interpretReservationsApi (PostReservation r next) = HttpClient.postReservation r >> next

interpret :: Program a -> IO a
interpret program =
  iterM go program
    go (InL cmd) = interpretCommandLine cmd
    go (InR res) = interpretReservationsApi res

I find this to be quite clean!

2017-07-27 3:58 UTC

George, thank you for writing. That alternative does, indeed, look simpler and cleaner than mine. Thank you for sharing.

FWIW, one reason I write articles on this blog is to learn and become better. I publish what I know and have learned so far, and sometimes, people tell me that there's a better way. That's great, because it makes me a better programmer, and hopefully, it may make other readers better as well.

In case you'll be puzzling over my next blog post, however, I'm going to share a little secret (which is not a secret if you look at the blog's commit history): I wrote this article series more than a month ago, which means that all the remaining articles are already written. While I agree that using the sum of functors instead of FreeT simplifies the Haskell code, I don't think it makes that much of a difference when translating to F#. I may be wrong, but I haven't tried yet. My point, though, is that the next article in the series is going to ignore this better alternative, because, when it was written, I didn't know about it. I invite any interested reader to post, as a comment to that future article, their better alternatives :)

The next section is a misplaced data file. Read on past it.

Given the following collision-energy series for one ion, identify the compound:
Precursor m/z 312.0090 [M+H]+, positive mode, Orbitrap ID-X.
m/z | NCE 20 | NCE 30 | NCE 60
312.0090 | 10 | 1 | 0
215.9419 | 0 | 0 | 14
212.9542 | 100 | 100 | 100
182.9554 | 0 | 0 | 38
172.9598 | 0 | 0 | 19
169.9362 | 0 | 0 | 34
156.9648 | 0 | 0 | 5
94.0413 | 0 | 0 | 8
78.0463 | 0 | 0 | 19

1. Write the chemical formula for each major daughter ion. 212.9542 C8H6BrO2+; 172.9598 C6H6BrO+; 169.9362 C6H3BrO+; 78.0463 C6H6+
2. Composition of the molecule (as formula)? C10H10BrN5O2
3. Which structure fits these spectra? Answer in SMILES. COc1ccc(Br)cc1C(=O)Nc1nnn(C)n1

2017-07-27 7:31 UTC

Hi Mark,

I think you'll enjoy Data Types a la Carte. It's the definitive introduction to the style that George Pollard demonstrates above. Swierstra covers how to build datatypes with initial algebras over coproducts, compose them abstracting over the concrete functor, and tear them down generically. It's well written, too 😉


2017-07-23 28:40 UTC

Wish to comment?

You can add a comment to this post by sending me a pull request. Alternatively, you can discuss this post on Twitter or Google Plus, or somewhere else with a permalink. Ping me with the link, and I may add it as a comment.


Monday, 24 July 2017 15:33:00 UTC